Suitable Flesh review | Joe Lynch’s horror is 2023’s horniest movie

Suitable Flesh review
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Joe Lynch carries on Stuart Gordon’s work with a horror that is equally gross and erotic. Here’s our full Suitable Flesh review.

A recent study determined that Gen-Z wants less and less sex in their films. A co-author of the study emphasised that younger viewers want a more diverse set of relationships on screen, not just romantic and horny ones. But lately, there has been a bit of a moral panic when it comes to sex on screen. Social media has been filled with hot takes about the necessity of sex scenes. Do we need to see the hanky panky? Do we even want to?

Well, Joe Lynch’s Suitable Flesh feels like a major “Screw you!” to those who wish to eradicate sex on screen. Lynch’s film is unapologetically horny, erotic and sex-positive and all the better for it.

Suitable Flesh is based on HP Lovecraft’s 1937 story The Thing On The Doorstep and follows Heather Graham’s psychiatrist, Dr Elizabeth Derby. She meets with a young patient, Asa (Judah Lewis), who at first seems to be suffering from a severe form of personality disorder as he claims that something is after his body. Asa suddenly begins to have a seizure after a call from his father (Bruce Davison) and emerges from it a completely different person.

suitable flesh judah lewis

Credit: Vertigo Releasing

Elizabeth quickly develops an unhealthy obsession with Asa and begins to understand that perhaps what plagues him can’t be explained through medical jargon. What follows is a unique spin on an old-fashioned possession story.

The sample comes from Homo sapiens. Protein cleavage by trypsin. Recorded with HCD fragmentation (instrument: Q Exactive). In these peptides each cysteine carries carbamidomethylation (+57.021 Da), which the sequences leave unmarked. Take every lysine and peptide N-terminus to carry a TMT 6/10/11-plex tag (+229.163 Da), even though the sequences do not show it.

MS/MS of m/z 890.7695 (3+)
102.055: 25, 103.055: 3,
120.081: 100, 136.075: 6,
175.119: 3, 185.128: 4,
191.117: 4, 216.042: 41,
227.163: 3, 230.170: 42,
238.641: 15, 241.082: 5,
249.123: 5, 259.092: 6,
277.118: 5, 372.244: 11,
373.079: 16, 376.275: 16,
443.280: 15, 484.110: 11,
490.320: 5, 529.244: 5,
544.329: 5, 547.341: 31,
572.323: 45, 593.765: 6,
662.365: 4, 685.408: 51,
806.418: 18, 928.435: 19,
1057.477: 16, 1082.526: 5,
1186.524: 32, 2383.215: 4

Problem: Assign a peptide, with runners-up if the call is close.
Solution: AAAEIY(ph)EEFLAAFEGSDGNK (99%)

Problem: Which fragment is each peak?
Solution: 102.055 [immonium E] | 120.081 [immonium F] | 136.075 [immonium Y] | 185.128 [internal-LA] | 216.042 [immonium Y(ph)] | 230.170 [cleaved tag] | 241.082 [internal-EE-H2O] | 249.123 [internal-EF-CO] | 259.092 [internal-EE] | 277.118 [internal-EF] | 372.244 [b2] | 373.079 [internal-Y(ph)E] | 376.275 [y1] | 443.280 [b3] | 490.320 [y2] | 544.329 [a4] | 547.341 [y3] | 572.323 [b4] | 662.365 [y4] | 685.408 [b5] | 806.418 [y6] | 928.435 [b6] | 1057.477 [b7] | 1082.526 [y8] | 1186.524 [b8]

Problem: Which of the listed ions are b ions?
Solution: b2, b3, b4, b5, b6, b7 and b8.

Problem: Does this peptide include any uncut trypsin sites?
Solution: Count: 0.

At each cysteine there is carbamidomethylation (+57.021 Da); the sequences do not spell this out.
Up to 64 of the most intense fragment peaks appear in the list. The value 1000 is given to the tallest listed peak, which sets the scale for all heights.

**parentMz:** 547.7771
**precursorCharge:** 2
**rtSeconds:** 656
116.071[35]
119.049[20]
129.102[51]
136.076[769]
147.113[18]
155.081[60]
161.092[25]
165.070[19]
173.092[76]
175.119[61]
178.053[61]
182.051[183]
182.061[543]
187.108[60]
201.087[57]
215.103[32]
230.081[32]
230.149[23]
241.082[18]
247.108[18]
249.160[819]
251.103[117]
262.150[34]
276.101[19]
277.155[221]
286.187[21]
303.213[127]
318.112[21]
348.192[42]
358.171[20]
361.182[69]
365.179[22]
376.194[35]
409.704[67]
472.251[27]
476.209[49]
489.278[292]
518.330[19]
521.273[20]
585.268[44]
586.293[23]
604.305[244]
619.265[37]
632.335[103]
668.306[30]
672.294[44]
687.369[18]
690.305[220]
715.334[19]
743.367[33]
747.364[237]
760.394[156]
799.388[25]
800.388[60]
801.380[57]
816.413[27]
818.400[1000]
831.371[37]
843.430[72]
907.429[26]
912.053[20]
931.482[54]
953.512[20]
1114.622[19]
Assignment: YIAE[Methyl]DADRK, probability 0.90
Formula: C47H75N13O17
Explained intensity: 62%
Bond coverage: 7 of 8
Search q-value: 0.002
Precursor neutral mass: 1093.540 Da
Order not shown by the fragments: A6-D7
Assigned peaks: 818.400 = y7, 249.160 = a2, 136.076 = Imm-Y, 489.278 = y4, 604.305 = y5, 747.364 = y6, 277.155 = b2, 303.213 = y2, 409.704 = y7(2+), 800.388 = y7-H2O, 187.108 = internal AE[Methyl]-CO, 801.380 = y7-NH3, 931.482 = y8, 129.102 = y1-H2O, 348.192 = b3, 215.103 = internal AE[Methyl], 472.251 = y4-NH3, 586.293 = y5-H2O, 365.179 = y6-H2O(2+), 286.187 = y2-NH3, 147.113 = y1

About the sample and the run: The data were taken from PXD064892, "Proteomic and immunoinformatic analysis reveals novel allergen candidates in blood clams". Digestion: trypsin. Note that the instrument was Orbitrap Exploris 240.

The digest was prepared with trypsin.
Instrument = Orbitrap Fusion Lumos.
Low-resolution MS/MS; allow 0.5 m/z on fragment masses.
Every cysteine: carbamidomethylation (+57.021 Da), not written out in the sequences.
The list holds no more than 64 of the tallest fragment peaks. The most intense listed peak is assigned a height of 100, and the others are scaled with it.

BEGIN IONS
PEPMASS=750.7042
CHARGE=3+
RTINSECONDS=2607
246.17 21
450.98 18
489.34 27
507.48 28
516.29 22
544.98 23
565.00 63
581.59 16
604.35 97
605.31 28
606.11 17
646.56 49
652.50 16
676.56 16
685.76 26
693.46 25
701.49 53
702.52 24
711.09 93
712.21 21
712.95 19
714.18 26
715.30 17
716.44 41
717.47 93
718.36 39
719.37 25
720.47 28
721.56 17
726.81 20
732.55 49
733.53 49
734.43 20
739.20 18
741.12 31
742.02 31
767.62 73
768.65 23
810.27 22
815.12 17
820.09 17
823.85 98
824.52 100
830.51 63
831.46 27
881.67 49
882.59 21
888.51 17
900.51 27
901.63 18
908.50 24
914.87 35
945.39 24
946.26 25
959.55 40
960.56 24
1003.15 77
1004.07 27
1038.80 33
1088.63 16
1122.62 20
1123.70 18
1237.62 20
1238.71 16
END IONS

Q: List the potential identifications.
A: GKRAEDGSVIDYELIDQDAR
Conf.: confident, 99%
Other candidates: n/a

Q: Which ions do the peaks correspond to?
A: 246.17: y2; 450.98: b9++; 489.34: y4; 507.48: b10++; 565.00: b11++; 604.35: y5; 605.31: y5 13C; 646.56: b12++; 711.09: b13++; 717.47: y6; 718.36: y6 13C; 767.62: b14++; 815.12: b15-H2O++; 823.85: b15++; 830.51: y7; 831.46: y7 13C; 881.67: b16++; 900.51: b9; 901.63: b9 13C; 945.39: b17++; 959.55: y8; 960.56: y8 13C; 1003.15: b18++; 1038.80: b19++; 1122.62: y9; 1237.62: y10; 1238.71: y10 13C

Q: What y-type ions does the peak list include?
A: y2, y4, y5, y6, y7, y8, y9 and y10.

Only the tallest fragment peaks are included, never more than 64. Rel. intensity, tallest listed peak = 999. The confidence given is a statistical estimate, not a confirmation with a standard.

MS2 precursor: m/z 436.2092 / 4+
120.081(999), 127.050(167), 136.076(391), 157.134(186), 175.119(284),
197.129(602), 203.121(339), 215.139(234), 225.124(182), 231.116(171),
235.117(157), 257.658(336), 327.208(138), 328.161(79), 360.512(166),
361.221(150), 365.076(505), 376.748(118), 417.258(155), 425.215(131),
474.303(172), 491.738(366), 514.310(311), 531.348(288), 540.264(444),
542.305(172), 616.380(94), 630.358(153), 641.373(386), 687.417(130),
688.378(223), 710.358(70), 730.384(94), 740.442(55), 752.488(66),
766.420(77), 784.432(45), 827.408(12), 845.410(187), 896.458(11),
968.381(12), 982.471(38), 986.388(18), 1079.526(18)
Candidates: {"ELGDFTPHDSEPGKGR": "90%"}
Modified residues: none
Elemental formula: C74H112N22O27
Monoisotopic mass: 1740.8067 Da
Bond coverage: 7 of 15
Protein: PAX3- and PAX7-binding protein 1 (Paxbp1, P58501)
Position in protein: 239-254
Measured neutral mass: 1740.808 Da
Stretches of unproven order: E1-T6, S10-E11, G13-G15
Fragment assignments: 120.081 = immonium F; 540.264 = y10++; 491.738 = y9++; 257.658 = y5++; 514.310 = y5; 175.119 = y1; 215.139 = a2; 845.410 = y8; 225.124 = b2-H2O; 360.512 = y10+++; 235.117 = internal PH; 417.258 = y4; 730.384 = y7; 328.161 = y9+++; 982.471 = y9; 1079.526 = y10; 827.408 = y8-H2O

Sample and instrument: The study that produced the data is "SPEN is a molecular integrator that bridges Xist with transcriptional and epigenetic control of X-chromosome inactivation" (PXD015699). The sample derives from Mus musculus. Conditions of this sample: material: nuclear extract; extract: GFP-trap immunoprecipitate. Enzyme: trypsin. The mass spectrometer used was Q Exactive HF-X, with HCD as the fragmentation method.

Lynch’s film is dedicated to the work of Stuart Gordon and acts as a spiritual companion to Gordon’s delightfully nasty 1980s Lovecraft adaptations, Re-Animator and From Beyond. Suitable Flesh leans heavily into camp and veers on the silly, but when the horror comes, oh boy, does it deliver.

The film’s written by Gordon’s long-time collaborator Dennis Paoli, giving Suitable Flesh an authentic 80s vibe. There are plenty of split diopter shots for those who dig them, and Barbara Crampton, the scream queen from Gordon’s aforementioned films, stars as Elizabeth’s best friend and colleague, Dr Daniella Upton.

Suitable Flesh constantly switches between a body horror and an erotic thriller. As already mentioned, there’s sex. A lot of sex. What matters here though is how it’s executed. Horror films have always been filled with naughtiness, but it usually results in death. Just think of the poor camp counsellors at Camp Crystal Lake who went off to rub their genitals together and died as a result when Jason showed up with his machete.

Lynch, refreshingly, allows Elizabeth to experience pleasure. Her sexual activities feel crucial to the plot, and it’s always filmed from her perspective; her pleasure is what matters here. You don’t see that in many films these days.

It’s not completely perfect though. While Suitable Flesh is constantly intriguing, it takes a bit long to get to the meat of the story. It has a few moments of brilliant, bloody horror, but overall, it’s like there’s something holding the film back from truly committing to the campiness and splatteriness of the 80s. The finale is undeniably satisfying and everything comes together quite neatly, but we find out very little about why certain things happen or what caused them. Now, some people will be fine with that, but I was bothered. I yearned for more, mostly because I thought Lynch was doing something really special with the film.

The cast are all great – Heather Graham really shines in the lead, and young Judah Lewis is game for the many requirements of his role, but the horror and the comedy don’t always mix well. The one-liners became a little insufferable, and the film often jumps from spectacle to spectacle without anything meaningful in-between the sex or possession scenes. I do wish we could get more films like Suitable Flesh, though – films that aren’t afraid of being erotic and horny. Sometimes all we want is a bit of light-hearted, gory fun from our movies.

Suitable Flesh is in cinemas now.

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